Grimaldi will be back at some point this season. Injuries open up spots all the time, and his talents are undeniable. He’s fast, relentless and low to the ice (naturally). And on a team that’s pass-happy, he’s generally a shoot-first guy. His bond with Trocheck is tight, too, and the duo should be paired up in Florida red sweaters for years to come. Plus, if you’re really upset that he was reassigned to the Lone Star State, find solace in that he’s still in the organization; he possesses the kind of talent that could easily have been the centerpiece in some offseason trade, though there was no talk one was in the works.

My least favorite player quote right now – perhaps of all-time and you hear it often – is, “It is what it is.” I’ve heard it in baseball clubhouses, NASCAR garages, football locker rooms, hockey dressing rooms. You name the sport and designated changing room or interview area and I’ve heard it uttered when, frankly, the athlete had nothing else to say. As an aside, I’d love to hear an athlete say for once, “It’s not what it is. Really, it’s something entirely different that you couldn’t comprehend at all. It simply isn’t what it is.”

But this Florida Panthers’ roster? It is what it is.

 
Follow Bill Whitehead on Twitter @BillWhiteheadFL and in Scripps newspapers online at TCPalm.com

 

A Few Reasons to Love Women’s Hockey

By Bill Whitehead

When the thought of women’s Olympic hockey came up early Wednesday morning, I jumped at the opportunity. No hockey for a long time is really bad for the soul, and the chance to get a good taste of a heated rivalry like the USA against rival Canada was enticing. There’s pure, unadulterated hatred between the two clubs.

The game didn’t disappoint.

As an American, I was, of course, dismayed by the outcome. I thought the USA moved the puck around and possessed it better in the first period, but it took three outstanding saves by netminder Jessie Vetter to keep the game scoreless after one period. After trailing 1-0, feisty Team Canada played a stronger game and took advantage of a controversial second goal by Hayley Wickenheiser to pull ahead 2-1. Once the Canadians stretched it to 3-1, Team USA scored one and had a two-man advantage inside the last minute after Canada committed a minor for too many (wo)men on the ice, but the Yanks simply ran out of town.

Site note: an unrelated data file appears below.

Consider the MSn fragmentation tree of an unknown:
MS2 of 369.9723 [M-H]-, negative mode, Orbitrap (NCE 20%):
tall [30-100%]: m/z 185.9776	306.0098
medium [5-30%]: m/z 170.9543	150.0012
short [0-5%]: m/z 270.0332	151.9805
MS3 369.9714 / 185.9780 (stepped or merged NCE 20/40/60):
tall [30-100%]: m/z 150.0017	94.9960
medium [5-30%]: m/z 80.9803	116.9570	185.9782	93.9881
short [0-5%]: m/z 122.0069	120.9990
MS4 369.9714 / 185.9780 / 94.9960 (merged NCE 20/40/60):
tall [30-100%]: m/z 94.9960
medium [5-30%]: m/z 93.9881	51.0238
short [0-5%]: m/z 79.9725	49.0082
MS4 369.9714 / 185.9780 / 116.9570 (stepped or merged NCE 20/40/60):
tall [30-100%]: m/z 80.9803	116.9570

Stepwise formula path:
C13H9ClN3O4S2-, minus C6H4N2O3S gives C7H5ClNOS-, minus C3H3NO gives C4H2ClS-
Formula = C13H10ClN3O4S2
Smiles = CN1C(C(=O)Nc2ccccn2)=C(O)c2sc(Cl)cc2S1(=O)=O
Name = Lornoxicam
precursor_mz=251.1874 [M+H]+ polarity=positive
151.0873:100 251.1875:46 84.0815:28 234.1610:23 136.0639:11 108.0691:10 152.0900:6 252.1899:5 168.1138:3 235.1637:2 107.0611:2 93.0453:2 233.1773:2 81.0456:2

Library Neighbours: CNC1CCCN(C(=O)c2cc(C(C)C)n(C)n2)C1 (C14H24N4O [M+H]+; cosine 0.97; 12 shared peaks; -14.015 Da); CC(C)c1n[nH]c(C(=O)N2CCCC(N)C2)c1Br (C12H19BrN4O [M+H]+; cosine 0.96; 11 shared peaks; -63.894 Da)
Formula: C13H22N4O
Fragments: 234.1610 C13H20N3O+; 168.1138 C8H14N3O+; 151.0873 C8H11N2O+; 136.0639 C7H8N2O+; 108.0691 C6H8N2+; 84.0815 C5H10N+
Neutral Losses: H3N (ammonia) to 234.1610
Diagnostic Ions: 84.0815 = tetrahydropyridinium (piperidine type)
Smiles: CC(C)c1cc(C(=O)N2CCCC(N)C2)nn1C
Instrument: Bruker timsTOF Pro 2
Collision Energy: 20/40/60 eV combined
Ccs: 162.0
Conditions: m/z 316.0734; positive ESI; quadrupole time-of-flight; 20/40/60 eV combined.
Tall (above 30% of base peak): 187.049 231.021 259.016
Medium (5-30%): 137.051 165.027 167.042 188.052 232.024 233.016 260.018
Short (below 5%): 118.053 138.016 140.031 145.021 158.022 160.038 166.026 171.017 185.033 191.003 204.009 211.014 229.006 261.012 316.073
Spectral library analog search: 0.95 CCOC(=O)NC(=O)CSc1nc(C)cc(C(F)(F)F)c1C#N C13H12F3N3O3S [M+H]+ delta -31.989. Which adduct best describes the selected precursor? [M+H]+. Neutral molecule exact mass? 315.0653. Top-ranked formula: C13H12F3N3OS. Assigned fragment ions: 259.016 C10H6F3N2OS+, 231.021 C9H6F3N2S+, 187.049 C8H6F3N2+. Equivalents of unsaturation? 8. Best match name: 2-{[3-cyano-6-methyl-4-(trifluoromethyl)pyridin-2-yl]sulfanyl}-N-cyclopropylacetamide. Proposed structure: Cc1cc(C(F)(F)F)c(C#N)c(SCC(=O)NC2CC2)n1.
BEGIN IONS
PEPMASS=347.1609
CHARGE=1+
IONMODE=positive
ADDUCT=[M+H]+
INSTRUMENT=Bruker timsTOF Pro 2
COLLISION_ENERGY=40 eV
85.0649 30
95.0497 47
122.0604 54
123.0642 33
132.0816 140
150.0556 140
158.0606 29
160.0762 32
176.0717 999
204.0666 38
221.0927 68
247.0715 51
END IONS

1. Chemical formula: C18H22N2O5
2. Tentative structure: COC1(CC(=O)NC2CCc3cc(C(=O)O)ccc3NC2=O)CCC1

It was a great win for Team Canada, and it was just Round 1. There’s a good chance these two clubs, who truly dislike one another, meet in the medal round, perhaps playing for gold. If that happens, I’d like the USA’s speed to outlast Canada’s tough physical play and come away the winner in the rematch.

Three observations from the game:

HELLO, OLD FRIEND – It was nice to see Kevin Dineen pop up again on my TV. I always found Dineen to be a personable chap during his tenure behind the Florida Panthers’ bench, and it’s great to see him have some success – even at the expense of Team USA. Dineen had to have been shocked to be on the winning side of Wickenheiser’s controversial/reviewable goal because he lost about 95 percent of those with Florida. That’s the good for Dineen. On the negative side, well, let’s just say we saw those too many men on the ice infractions way too often with Dineen as the Cats’ coach.

GREAT GAME, GREAT TIME – Watching the game reminded me of the World Junior Championships two years ago when Vincent Trochek and Rocco Grimaldi paced Team USA in the gold medal game over Sweden in the wee hours of the morning over here stateside. I can remember getting up at 3:59 a.m. for those 4:00 ET starts, making a pot of coffee and cheering on Vinnie and Rocco, who sounded like a pair of mobsters, with the house all to myself. Nothing quite like getting up way too early and enjoying some java and puck. It’s the same thing I do with the British Open golf tournament – just without the hockey.

GIRLS ROCK – If you haven’t been exposed to the women’s game, you’ll be surprised: These girls can play. Team USA is incredibly fast, and the skill level is quite high. Plus, they communicate well. In fact, certain NHL teams could learn to stay onside like these women who fly up and down the ice with their ponytails swishing around because they always seem to be on the same page, again communicating and playing well with one another, not making many mental errors or silly passes.

I don’t like the players being referred to as “ladies.” We don’t call the male members of the NHL “gentlemen” — ever. Maybe at the Lady Byng Trophy presentation, that’s about it. And I doubt all the things heard on the ice in Sochi would qualify as lady-like. But that’s a minor gripe.
When the NHL was locked out in the fall of 2012, I expanded my DirecTV package to include more sports in an effort to see more college hockey, especially the University of Minnesota for Nick Bjugstad and Kyle Rau, and North Dakota to watch Grimaldi play. What I didn’t get to see then or didn’t notice at the time was any of the women’s game.

That’s a shame – again — because these girls can play and it’s a fine quality of hockey.